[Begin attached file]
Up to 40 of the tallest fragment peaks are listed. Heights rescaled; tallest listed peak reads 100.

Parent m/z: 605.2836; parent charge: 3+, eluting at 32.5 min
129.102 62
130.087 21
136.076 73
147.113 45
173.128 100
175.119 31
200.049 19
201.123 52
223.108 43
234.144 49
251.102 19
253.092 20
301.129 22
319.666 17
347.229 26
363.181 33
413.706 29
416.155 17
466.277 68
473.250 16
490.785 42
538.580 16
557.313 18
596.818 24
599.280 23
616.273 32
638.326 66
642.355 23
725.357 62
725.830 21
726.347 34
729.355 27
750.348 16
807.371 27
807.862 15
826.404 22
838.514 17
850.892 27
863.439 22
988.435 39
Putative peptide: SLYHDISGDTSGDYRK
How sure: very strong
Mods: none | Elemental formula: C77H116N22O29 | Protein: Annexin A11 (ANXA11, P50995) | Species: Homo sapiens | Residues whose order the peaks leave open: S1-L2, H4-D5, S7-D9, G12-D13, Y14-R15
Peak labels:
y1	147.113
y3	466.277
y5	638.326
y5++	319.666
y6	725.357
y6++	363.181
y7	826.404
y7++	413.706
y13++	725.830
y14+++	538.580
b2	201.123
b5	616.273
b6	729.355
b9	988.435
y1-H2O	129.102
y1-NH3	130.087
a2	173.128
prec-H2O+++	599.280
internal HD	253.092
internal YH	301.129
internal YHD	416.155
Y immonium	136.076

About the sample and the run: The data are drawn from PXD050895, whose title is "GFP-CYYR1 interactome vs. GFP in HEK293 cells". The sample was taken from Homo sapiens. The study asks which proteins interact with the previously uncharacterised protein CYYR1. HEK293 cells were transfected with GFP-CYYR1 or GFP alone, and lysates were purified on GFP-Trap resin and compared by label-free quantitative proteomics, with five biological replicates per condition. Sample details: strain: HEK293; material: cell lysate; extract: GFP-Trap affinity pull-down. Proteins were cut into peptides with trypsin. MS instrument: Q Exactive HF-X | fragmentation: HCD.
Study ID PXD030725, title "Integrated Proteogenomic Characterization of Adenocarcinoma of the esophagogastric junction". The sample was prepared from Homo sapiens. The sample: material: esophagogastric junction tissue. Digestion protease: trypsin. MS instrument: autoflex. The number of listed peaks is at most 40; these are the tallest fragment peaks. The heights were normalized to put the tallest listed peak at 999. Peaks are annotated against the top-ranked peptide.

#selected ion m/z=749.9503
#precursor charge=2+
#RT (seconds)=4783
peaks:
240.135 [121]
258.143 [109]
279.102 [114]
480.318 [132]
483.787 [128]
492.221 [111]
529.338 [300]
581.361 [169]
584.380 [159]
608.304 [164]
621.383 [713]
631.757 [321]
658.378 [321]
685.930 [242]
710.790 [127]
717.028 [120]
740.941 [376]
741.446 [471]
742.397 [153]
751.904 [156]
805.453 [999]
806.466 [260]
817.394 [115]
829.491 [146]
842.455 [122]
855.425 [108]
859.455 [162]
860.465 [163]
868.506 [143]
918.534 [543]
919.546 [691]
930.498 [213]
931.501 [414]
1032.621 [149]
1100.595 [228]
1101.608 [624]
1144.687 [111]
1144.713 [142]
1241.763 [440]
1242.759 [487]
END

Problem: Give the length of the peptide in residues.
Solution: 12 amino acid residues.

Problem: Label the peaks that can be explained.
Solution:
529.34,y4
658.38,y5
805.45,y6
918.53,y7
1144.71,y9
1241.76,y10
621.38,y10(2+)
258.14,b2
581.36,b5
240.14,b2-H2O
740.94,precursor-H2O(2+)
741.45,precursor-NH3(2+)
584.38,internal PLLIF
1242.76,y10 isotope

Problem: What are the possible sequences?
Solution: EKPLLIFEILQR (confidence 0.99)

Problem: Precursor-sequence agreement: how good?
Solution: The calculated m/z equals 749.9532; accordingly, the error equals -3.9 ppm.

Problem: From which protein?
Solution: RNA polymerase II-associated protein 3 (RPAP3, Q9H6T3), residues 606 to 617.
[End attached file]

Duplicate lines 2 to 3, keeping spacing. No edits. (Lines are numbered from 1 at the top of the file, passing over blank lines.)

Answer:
Parent m/z: 605.2836; parent charge: 3+, eluting at 32.5 min
129.102 62